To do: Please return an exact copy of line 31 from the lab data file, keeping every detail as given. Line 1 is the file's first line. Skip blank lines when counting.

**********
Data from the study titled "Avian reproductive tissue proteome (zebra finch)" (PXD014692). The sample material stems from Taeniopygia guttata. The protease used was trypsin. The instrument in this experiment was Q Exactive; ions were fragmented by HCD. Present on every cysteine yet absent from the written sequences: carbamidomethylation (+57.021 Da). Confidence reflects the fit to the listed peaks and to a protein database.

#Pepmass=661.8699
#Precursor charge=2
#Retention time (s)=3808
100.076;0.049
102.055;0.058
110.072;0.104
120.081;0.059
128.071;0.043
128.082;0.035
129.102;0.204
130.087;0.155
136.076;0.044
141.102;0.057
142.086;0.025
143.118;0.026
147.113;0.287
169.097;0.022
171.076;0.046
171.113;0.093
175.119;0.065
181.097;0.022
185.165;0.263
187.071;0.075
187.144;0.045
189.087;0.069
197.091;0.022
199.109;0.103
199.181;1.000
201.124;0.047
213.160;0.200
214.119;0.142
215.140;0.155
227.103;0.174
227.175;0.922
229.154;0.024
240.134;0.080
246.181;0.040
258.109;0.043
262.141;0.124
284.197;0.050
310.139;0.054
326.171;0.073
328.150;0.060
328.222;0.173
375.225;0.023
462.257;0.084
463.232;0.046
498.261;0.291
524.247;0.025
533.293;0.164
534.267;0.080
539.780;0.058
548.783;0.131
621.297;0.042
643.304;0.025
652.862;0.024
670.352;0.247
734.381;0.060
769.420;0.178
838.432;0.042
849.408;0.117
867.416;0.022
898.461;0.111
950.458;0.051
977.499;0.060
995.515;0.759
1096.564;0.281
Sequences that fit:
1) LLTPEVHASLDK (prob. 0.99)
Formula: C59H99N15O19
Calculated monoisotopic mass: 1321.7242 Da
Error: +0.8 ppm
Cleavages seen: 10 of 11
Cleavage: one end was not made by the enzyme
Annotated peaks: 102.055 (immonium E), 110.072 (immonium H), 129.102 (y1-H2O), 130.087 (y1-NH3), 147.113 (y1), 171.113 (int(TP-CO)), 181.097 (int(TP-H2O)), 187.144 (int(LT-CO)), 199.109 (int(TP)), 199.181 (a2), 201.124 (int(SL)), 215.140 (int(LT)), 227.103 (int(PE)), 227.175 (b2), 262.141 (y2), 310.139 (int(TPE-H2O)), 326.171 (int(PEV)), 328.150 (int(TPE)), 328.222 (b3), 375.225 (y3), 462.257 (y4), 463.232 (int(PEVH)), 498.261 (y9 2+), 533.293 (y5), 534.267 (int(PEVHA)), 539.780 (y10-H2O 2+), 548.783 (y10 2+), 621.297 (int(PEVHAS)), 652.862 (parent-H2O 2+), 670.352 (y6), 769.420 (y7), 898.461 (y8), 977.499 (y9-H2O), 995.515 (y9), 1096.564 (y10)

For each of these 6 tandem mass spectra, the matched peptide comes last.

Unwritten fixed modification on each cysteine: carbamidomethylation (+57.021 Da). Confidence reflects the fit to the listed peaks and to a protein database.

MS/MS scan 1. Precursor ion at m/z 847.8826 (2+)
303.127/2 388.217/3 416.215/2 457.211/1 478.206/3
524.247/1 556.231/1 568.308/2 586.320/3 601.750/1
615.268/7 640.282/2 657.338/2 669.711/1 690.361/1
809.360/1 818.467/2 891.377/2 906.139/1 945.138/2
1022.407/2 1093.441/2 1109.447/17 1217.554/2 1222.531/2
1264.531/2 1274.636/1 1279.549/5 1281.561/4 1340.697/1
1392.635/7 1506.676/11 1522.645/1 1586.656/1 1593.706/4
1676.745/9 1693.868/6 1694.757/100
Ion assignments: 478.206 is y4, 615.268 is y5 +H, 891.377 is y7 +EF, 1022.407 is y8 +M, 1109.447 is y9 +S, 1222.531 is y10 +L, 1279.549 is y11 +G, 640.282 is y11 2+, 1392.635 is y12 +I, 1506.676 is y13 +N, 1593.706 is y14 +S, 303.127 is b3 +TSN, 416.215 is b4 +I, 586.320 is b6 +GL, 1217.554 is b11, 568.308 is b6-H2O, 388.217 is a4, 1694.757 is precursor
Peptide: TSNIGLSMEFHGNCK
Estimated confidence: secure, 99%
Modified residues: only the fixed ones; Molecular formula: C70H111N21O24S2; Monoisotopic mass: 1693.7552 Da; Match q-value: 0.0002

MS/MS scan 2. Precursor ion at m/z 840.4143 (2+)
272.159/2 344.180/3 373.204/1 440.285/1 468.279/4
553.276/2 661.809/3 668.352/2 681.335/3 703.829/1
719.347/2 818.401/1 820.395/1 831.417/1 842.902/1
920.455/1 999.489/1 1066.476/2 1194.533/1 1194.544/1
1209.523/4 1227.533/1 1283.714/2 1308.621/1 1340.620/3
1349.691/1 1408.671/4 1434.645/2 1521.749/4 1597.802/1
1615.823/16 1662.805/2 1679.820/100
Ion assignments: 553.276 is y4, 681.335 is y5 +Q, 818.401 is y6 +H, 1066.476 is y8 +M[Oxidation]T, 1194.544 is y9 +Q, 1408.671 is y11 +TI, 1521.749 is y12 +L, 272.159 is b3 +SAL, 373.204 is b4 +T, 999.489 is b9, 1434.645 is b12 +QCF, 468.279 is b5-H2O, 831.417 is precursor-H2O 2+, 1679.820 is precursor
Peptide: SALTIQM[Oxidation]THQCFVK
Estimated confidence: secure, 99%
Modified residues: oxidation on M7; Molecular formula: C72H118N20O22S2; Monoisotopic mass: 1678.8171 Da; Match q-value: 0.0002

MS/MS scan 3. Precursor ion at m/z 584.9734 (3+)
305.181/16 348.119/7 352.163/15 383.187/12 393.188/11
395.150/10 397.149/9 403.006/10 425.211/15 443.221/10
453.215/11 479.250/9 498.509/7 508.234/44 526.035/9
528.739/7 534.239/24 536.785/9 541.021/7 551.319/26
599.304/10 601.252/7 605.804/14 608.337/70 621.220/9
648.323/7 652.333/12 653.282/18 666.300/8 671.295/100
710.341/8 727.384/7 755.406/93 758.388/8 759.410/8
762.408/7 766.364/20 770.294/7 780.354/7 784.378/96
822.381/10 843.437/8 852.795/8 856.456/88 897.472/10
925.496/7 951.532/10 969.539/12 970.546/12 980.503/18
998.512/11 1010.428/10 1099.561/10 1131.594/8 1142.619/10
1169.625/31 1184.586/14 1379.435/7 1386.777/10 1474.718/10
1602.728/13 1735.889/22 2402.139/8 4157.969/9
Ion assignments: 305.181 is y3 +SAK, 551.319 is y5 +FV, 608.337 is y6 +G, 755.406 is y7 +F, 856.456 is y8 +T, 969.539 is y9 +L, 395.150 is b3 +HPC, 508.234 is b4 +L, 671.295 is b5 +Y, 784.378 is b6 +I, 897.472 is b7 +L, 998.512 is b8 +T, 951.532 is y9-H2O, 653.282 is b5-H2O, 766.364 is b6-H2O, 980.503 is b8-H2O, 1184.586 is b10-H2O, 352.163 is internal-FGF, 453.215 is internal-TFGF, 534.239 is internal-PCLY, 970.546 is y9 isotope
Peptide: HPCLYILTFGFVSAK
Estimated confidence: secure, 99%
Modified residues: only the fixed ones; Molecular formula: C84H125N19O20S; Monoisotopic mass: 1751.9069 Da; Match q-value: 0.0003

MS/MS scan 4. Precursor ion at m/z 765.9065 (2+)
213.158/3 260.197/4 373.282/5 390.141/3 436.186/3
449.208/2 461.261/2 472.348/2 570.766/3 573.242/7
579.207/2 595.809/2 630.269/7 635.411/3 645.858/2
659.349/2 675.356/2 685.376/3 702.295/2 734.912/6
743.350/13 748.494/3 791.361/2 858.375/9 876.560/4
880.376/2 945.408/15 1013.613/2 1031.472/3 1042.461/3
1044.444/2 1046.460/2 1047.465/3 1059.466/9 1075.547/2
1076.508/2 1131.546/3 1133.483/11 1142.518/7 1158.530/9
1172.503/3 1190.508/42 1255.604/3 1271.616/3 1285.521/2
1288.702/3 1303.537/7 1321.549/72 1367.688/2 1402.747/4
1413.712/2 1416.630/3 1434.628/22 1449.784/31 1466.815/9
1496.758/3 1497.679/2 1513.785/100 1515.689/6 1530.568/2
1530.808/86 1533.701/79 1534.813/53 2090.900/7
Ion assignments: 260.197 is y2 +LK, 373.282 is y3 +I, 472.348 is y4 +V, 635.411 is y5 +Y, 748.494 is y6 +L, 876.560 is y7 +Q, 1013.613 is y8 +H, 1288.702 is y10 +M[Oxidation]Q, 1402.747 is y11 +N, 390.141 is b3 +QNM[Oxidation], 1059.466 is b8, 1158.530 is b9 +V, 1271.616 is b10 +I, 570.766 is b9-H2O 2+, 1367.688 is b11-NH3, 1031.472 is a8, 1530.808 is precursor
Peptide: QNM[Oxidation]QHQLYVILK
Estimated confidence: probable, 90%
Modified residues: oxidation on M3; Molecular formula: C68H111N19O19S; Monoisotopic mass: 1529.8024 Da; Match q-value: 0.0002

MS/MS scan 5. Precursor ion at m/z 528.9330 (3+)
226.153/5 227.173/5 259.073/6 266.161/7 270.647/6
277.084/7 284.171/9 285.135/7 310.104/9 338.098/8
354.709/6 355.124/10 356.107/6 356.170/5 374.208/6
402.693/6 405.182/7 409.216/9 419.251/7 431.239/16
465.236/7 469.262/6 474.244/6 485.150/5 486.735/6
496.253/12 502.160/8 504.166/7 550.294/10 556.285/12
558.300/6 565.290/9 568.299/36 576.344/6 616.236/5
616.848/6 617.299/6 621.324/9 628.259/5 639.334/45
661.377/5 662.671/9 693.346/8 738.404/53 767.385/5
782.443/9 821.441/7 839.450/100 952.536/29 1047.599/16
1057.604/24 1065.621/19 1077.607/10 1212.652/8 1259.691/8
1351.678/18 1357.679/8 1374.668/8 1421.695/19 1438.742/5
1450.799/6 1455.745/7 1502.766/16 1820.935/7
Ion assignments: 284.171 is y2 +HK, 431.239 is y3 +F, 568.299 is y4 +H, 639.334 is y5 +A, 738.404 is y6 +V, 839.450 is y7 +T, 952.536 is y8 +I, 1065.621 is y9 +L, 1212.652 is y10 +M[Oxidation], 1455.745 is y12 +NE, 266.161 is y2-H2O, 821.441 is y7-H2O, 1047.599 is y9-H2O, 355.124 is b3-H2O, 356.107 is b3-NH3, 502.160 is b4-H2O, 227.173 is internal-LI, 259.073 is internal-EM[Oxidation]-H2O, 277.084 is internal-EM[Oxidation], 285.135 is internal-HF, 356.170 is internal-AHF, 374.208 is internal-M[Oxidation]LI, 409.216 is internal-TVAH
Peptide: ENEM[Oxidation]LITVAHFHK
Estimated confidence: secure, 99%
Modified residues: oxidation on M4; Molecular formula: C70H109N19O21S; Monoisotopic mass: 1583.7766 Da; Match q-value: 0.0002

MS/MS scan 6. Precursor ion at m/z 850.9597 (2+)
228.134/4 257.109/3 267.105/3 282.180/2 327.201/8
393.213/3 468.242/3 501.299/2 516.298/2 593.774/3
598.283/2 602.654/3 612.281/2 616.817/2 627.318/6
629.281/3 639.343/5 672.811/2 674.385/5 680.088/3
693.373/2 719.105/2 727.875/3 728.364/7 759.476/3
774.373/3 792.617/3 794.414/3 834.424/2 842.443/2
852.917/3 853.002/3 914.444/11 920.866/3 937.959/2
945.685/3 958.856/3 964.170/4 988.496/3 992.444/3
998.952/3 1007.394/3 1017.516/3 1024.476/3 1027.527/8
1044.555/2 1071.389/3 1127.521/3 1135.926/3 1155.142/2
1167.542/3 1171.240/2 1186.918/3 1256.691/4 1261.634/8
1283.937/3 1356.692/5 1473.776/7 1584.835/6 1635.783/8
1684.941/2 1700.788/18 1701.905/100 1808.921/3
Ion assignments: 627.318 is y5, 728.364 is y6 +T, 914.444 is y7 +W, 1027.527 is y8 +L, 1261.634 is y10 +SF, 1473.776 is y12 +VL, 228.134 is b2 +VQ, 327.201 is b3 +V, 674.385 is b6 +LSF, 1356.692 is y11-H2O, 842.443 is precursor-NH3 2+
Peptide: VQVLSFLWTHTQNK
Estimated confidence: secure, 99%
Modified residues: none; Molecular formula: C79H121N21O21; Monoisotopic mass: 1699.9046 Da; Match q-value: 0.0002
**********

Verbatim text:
213.160;0.200